An hour of legal services may cost exponentially more than an hour of cat-sitting, but to retired writer Marie Nelson they're worth the same amount.
Nelson is the founder of Tampa Bay Time, a local nonprofit that allows participants to exchange services based on the time spent rendering them, rather than their market value. People have signed up from Lakeland to New Port Richey to Gulfport.
"In time-banking, it's based on reciprocity," Nelson said.
For a fee ranging from $20-50, participants can join a growing regional network of massage therapists, housekeepers, accountants and others offering hours - not dollars - in exchange for another member's time.
The concept gained steam nationwide as the recession left millions of people with less money and, often, more time on their hands. Locally, despite an economy that was far worse off during the nonprofit's 2010 inception, Tampa Bay Time is seeing a surge in popularity so big that organizers are having trouble keeping up.
"We've been having growing pains," Nelson said.
The membership count is nearly at 300, and about 30 more potential members are on a waiting list that's likely several months long.
What appeals to many members is the simple level of exchange.
"An hour is an hour," said massage therapist and former member Anne Wister, who now lives in Gainesville. "Whether somebody is cat-sitting or lawyering, it's an hour."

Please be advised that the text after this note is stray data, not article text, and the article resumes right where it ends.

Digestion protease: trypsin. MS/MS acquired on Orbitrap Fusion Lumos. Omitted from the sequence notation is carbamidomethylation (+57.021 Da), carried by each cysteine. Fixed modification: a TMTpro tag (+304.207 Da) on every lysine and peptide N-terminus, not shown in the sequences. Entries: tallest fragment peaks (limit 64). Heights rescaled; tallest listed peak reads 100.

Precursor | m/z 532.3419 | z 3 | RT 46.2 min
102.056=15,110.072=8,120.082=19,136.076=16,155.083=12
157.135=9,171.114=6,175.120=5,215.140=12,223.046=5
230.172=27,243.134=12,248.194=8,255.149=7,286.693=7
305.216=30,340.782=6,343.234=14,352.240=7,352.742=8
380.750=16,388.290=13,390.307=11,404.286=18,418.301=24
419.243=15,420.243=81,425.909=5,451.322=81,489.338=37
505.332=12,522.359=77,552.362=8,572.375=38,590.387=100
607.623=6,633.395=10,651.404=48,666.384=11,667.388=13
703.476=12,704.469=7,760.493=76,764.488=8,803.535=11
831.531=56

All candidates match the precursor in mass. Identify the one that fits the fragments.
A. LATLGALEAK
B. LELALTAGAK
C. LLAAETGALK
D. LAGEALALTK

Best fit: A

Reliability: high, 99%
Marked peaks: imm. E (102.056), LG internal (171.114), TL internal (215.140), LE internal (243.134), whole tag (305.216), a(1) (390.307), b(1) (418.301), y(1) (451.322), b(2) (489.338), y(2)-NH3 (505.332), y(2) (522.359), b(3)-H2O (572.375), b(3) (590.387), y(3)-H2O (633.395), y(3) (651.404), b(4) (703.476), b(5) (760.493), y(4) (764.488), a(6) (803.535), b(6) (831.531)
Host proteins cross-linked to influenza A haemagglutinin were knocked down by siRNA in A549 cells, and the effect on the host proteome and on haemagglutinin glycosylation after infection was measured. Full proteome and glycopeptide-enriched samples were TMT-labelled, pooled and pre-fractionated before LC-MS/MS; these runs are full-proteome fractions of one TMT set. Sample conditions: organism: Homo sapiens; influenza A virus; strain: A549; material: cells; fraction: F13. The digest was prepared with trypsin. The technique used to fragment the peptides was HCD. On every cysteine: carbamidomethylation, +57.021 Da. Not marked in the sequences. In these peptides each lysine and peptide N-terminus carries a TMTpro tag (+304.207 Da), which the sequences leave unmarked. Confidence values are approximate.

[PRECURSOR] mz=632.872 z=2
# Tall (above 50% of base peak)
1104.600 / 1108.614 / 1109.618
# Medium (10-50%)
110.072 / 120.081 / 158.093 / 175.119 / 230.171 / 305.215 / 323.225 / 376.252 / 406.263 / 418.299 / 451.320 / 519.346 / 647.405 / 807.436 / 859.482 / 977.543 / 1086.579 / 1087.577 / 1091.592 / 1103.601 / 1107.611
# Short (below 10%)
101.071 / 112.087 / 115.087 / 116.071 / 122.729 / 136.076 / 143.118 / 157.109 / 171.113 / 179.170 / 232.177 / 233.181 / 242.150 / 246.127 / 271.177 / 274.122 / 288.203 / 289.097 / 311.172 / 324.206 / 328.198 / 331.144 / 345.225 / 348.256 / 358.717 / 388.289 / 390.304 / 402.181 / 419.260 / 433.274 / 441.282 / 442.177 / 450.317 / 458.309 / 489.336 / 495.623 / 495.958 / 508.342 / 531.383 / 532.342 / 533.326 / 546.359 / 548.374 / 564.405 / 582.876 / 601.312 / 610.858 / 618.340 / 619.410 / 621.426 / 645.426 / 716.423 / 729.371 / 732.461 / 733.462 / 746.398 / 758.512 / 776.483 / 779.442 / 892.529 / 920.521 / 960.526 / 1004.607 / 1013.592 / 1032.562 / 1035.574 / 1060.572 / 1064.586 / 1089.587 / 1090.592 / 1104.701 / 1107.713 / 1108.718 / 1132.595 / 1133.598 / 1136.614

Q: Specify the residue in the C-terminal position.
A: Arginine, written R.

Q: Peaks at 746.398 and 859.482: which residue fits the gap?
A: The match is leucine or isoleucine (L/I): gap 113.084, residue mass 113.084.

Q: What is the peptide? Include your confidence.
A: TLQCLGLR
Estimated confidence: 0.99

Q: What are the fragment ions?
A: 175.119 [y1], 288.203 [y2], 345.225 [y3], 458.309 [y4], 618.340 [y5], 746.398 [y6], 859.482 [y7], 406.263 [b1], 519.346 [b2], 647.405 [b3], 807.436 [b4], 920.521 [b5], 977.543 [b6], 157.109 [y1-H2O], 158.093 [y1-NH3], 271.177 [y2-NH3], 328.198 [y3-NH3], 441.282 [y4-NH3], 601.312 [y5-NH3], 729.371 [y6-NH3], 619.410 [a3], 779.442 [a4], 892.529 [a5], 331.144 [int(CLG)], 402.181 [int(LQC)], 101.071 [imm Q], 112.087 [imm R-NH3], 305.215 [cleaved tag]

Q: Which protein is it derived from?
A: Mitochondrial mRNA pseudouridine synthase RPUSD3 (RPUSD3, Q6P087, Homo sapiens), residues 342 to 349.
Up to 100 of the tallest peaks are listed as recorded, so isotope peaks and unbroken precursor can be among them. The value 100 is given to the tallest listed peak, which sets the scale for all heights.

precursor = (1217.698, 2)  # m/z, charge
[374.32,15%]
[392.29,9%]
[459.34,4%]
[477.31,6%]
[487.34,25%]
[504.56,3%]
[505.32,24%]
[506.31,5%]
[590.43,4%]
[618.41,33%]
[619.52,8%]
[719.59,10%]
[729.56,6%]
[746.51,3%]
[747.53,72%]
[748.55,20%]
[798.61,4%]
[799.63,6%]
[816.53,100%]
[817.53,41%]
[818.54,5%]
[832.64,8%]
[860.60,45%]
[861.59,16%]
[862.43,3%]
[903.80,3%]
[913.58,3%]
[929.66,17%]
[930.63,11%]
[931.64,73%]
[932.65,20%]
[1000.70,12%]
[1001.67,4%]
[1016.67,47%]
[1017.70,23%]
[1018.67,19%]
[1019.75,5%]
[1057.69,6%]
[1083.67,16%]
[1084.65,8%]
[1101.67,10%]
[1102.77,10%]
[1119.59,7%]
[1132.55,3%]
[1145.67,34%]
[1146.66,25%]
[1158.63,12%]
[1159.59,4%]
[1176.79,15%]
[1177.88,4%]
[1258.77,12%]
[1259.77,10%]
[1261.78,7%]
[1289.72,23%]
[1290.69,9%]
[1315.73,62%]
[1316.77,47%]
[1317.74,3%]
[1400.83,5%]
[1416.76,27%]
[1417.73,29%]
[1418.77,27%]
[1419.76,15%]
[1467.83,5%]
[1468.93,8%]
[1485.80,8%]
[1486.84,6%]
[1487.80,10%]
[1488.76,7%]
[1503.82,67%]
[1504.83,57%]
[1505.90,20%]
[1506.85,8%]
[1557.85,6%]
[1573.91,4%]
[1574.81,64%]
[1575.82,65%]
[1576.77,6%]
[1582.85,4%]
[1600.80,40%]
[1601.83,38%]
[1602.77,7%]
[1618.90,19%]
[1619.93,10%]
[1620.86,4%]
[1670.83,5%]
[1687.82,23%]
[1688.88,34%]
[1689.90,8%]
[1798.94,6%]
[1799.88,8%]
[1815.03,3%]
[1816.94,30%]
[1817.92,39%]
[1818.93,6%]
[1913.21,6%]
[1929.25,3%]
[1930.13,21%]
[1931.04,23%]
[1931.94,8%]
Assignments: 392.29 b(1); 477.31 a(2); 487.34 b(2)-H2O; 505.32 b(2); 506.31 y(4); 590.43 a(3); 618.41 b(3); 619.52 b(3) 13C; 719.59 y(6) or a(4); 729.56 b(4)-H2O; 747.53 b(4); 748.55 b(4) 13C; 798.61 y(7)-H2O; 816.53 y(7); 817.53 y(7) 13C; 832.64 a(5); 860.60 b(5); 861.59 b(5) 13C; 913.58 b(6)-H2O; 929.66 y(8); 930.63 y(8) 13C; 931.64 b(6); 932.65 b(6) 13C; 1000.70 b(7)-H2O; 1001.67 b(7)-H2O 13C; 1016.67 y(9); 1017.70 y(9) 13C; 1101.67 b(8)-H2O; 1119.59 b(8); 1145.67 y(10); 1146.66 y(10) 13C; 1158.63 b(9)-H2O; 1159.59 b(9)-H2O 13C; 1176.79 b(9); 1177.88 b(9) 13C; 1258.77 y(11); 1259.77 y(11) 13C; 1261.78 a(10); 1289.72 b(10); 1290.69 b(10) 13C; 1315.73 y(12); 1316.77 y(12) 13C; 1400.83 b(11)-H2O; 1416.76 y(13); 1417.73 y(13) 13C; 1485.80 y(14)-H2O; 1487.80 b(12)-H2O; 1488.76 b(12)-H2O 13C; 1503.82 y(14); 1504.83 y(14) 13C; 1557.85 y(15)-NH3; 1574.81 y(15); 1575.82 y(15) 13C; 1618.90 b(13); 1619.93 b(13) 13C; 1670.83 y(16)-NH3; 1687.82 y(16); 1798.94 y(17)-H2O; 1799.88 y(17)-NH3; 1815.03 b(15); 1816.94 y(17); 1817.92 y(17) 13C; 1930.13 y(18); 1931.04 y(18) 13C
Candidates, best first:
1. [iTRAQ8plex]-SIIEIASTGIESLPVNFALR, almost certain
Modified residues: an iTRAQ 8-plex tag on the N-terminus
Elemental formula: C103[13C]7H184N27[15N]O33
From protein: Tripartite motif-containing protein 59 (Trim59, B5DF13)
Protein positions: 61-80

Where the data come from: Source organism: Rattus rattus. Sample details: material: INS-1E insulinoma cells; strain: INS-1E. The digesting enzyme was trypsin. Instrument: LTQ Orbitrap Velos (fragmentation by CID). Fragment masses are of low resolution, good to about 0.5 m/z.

There are limits, though, organizers say. Someone who's expecting legal help should informal advice, but probably not full representation in court.
On the other hand, though, things that are not traditionally assigned monetary value but still take time and resources, such as keeping an elderly person company or giving someone a lift to the airport, have the same value as any other service, as long as it's the same amount of time.
"People's hearts are involved," Nelson said. "And their passions."
The system also doesn't require a direct exchange between two people - all someone has to do is perform or receive one kind of service and log the time given or taken in the system.
Anyone can become a member. Organizers say the lack of a vetting process for new members has been a concern for some participants, but they see nothing wrong with leaving exchanges up to the discretion of individuals.
"It's the same issue we have with the outside world," Nelson said "We have to do our own due diligence."
If there have been any issues, they've been extremely rare.
"My own experience is you're probably going to get somebody that's somewhat in your neighborhood," said Sharon Joy Kleitsch, of St. Petersburg.
Kleitsch, who travels extensively through her work as a consultant to nonprofits and local governments on sustainability issues, said she banks many of her hours by conducting outreach for the time bank.
"These people I've had drive me to the airport are people I already know," she said.
Belonging to Tampa Bay Time cultivates a strong sense of community among participants, especially those that are geographically proximal to one another, Kleitsch said. Others agree that the networking component is a large draw.
"It really brings things back to basics, of neighbors helping neighbors, and I love that," said Ester Venouziou, founder of LocalShops1.
LocalShops1, which markets small businesses, offers writing, social media, editing, design and printing services to time bank members in need. In exchange, Venouziou hopes members will volunteer their time staffing one of her events.
"It's all about collaborations, and I'm a huge proponent of working together," she said. "It really is a win-win."
For information, go to www.tampabaytime.org.